Joey Gabra for Truckload Carriers Association
My Panel

Truckers and the touchy subjects that come up during M&As

June 20, 2023
This editor’s cheer at moderating an industry program and working with panelists unafraid to take on any challenge during M&As—even the chore of reassuring uneasy drivers that inward facing-cameras aren’t going to 'spy' on them.

SAN ANTONIO—A journalist is not supposed to befriend the people he or she writes about. It’s a golden rule of what we do, and rarely do I stray, except when I get the equally rare opportunity to gain more insight than I normally would if I took my usual dispassionate approach to the way I do my job. Last week was a case in which being part of something—a news event—worked more for my understanding than merely being an observer looking on.

In helping to assemble a panel program for the Truckload Carriers Association Safety & Security Meeting here, the very last one on the agenda for the June 11-13 event before I had to fly back to my home in Culpeper, Virginia, I got on the “inside” and befriended three people who helped me gain understanding of the at-times-difficult job of managing business and personnel at a delicate time for a trucking company: when it’s about to absorb (or be absorbed by) another freight carrier. As one of my three new friends, Joey Ballard, said during the program: “Emotions are always so high when we go through mergers and acquisitions.”

See also: How trust, communications, and people create fleet safety foundations

I had multiple email back-and-forths and a couple of fun and funny practice runs for the June 13 program with Ballard, who is executive VP of people and safety at Covenant Transport Services, and my two other esteemed trucking industry panelists, Garth Pitzel, who is associate VP of safety and driver development for Bison Transport (No. 63 on the FleetOwner 500: Top For-Hire Fleets of 2023), and Lisa Gonnerman, president of refrigerated trucking for Bay & Bay Transportation. I had a blast with these three, and we had an easy rapport.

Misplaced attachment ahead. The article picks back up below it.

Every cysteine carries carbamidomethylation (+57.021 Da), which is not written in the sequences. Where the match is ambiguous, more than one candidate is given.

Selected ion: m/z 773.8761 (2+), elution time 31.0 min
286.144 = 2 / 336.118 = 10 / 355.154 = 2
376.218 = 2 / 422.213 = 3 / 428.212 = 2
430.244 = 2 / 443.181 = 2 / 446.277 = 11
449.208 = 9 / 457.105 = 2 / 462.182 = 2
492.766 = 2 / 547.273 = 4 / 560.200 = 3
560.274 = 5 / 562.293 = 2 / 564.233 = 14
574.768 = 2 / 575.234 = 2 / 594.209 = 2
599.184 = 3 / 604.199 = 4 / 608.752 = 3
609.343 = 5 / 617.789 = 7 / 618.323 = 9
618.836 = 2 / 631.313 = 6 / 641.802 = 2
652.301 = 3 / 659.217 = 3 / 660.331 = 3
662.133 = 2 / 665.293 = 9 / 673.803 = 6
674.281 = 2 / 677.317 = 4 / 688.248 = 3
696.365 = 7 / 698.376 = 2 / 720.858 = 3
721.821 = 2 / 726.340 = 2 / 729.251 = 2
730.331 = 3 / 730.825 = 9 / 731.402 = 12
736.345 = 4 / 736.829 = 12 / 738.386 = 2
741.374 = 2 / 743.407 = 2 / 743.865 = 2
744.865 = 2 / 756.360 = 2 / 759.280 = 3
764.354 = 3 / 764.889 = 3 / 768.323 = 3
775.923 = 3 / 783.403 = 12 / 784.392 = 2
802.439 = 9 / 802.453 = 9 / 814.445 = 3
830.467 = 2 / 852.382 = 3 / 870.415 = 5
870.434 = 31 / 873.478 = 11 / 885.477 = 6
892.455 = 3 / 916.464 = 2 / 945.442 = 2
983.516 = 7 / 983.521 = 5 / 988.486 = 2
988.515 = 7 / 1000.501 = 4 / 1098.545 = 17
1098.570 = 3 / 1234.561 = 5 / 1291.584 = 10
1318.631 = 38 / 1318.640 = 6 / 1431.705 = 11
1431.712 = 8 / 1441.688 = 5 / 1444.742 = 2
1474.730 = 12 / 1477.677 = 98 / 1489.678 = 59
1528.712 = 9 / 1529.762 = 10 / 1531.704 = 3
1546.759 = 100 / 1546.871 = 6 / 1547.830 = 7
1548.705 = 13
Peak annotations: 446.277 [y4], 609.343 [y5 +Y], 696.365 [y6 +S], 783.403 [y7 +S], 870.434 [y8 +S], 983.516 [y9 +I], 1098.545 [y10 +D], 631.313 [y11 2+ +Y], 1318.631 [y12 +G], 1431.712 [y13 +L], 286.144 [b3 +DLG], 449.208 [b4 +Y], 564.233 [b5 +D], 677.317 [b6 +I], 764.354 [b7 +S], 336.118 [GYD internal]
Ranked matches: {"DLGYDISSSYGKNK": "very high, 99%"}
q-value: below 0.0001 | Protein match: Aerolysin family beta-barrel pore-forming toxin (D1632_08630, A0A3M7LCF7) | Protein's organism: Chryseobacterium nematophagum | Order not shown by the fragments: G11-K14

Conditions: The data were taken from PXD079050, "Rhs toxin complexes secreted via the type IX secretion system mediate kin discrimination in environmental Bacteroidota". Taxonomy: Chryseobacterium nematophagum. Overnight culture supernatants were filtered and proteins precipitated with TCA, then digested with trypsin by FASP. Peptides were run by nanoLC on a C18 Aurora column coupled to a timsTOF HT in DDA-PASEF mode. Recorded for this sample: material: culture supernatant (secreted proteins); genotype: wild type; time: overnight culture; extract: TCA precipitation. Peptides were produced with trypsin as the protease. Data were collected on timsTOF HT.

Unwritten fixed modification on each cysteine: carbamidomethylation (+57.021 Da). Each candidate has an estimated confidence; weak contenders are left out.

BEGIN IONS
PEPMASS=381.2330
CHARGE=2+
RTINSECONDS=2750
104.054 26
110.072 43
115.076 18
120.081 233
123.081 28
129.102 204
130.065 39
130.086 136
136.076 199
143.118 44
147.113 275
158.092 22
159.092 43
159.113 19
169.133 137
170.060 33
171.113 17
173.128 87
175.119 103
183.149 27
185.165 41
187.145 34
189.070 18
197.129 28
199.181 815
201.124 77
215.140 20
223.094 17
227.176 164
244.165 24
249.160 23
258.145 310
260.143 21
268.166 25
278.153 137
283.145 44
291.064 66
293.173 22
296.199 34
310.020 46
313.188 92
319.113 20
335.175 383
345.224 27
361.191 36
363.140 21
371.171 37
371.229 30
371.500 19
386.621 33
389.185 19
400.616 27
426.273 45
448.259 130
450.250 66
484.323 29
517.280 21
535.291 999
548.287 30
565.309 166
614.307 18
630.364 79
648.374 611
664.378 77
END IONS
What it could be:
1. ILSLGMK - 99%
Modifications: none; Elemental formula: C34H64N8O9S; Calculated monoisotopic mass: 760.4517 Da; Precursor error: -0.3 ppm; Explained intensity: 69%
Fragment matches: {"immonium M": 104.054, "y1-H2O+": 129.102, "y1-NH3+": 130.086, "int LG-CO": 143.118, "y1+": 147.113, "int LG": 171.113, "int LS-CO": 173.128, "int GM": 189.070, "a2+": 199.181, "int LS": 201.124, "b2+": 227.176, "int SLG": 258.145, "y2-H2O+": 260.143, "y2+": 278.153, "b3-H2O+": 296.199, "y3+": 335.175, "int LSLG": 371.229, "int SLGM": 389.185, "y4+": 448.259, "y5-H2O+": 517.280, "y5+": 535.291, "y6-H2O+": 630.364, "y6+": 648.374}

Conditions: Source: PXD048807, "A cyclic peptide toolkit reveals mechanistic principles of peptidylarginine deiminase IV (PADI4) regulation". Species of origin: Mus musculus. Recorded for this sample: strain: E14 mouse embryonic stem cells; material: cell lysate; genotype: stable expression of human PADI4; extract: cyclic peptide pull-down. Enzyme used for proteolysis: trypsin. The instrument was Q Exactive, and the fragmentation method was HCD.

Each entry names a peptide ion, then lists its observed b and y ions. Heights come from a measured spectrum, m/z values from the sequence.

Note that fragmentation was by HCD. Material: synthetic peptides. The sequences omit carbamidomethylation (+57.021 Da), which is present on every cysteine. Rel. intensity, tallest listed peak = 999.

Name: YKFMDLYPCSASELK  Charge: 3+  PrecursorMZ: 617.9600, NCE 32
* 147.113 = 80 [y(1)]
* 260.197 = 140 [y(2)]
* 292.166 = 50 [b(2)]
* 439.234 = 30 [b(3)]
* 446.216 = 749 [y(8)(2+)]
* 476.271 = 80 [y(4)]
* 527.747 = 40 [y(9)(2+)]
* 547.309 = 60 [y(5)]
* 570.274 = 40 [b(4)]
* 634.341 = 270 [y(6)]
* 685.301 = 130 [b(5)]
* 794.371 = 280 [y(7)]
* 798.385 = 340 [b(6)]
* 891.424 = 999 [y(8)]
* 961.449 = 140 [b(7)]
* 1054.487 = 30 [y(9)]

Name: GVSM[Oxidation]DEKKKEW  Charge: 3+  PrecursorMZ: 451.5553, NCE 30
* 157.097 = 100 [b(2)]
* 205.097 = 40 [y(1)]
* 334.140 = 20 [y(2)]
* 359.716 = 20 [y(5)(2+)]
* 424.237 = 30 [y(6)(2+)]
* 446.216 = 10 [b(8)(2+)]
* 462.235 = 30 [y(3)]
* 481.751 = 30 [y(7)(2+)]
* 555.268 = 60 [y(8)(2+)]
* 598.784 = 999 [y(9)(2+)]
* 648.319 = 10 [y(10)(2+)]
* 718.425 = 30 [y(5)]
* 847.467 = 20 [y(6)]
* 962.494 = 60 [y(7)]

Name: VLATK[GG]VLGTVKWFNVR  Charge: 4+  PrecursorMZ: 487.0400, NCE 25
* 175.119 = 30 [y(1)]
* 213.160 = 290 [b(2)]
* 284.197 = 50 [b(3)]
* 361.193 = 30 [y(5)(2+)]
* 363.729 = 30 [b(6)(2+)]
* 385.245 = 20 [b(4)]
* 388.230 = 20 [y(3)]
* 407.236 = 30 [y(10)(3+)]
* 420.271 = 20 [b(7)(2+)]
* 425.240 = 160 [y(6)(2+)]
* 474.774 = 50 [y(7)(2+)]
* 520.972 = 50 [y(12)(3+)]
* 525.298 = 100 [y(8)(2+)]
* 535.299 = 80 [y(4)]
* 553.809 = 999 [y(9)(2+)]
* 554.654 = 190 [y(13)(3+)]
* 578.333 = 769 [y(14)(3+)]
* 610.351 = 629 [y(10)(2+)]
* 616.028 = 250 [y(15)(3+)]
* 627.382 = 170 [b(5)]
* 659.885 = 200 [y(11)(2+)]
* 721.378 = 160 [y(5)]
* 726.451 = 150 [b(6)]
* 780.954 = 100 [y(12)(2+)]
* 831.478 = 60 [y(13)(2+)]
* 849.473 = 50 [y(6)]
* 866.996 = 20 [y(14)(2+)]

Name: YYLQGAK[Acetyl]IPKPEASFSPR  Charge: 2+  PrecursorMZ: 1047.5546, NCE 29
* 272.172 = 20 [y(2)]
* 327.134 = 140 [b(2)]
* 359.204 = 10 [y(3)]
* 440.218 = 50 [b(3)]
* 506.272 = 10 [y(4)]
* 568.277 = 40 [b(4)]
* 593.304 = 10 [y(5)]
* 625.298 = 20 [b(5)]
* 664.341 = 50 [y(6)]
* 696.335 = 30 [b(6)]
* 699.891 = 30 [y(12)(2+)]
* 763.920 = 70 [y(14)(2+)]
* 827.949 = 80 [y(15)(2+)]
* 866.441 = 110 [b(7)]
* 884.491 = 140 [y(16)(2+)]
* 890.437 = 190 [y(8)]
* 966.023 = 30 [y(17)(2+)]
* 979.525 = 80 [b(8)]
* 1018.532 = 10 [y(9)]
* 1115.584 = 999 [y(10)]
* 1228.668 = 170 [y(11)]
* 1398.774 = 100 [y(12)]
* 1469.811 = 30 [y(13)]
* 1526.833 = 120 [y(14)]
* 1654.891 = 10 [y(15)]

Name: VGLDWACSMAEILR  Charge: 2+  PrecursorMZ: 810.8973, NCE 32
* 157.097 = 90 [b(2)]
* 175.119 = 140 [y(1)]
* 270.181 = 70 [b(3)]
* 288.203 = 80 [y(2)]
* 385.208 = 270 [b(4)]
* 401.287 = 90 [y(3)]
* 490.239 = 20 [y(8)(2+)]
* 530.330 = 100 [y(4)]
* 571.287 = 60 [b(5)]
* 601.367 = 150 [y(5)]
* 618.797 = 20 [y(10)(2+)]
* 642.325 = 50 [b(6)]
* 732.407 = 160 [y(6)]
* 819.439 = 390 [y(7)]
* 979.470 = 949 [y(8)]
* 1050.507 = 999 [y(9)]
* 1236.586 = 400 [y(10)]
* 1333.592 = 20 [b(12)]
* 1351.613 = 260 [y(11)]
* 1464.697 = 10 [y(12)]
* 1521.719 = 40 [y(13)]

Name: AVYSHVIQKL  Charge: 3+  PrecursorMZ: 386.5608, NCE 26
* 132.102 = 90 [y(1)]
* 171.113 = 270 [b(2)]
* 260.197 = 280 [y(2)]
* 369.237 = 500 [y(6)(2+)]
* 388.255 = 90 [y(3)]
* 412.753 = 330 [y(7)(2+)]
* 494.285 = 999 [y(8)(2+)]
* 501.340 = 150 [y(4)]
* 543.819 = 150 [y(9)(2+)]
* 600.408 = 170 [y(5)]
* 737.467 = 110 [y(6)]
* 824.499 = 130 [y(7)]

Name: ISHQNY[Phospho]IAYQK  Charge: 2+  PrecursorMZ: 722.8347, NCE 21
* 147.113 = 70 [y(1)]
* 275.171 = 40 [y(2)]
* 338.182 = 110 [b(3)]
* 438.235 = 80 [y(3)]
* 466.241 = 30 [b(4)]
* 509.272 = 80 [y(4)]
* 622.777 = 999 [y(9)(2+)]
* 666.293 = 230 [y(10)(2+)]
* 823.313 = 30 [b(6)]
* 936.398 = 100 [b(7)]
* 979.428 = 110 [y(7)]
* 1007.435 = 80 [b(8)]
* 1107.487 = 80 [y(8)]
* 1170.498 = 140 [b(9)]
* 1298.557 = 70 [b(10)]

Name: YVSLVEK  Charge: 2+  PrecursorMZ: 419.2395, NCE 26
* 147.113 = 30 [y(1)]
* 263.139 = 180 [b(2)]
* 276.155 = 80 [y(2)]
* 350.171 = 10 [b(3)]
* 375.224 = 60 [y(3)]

They were colleagues who'd bumped into one another in business dealings and industry events, and I was the outsider. But I'm grateful that they did not make me feel like one, and this helped me overcome my anxiety at moderating a program for the first time and my aversion to public speaking. I did flub the terminology for the session a couple of times in front of everybody and call them "murders" and acquisitions. One funny faux pas among several. But we got through it together.

Serious business of M&As, with serious issues

The merger and acquisition process is a time of great uncertainty for people who work in the trucking business, especially if they are with a company that is being acquired by another. All new pay, benefits, policies, schedules, freight lanes, you name it. It’s especially an uncertain time for drivers, who at time must adapt to safety practices, policies, and technologies that are all new to them, Gonnerman of Bay & Bay emphasized during the TCA program.

Matters can get touchy, especially among drivers, when a fleet wants to bring technology such as driver-facing cameras to a newly acquired carrier. Go slow and pilot their use, all agreed. All three had definite advice when it comes to in-cab video capture.

“You’ve got to evaluate what they have and how they’re using it,” Pitzel said during one of our run-up sessions to the program. “There are different philosophies on cameras. But the first call a driver gets should not be that they’re not using their seat belt. They’ll say you’re spying on [them]."

“Those things are key on how you bring [cameras] in,” continued Pitzel, whose Bison Transport is one of the most widely recognized fleets for safety. “It’s no different than with your own fleet. [The cameras are] there to help improve the driver’s driving; you must take that approach. Do driver advisory boards, give that vision of how you’re going to use them long before you’re going to get them. Who you get involved in the trial [of the technology] is the key.”

See also: Inward-facing cameras: Safety net or Big Brother trap?

Pitzel recounted the story of one driver who normally had a strong safety record but was starting to have accidents, but the inward-facing cameras for distraction and fatigue were showing the driver and the fleet what was happening: The trucker was tired behind the wheel because of hours away from driving during free time that the driver was putting in at a part-time job. “Cameras are great from a teaching perspective,” he said.

Ballard said her company, Covenant, usually is introducing technology to a fleet it is acquiring, but in the case of inward-facing cameras, it was a small fleet that Covenant was absorbing that had this technology first, so Covenant actually then piloted the technology in its own cabs. "This will allow us to go in and learn from them," she said. "That allows us to pilot something we’ve never tried before."

For cameras and even more generally the taking on of new drivers from a fleet being acquired, Gonnerman advised engaging peer drivers in the process of gaining buy-in. "You have to go through the 'change-management' process. You can do a small pilot with some drivers who are already on board. Bring in current drivers with testimonials. I'm a big believer in driver testimonials. And you have to make sure that your safety personnel truly believe it."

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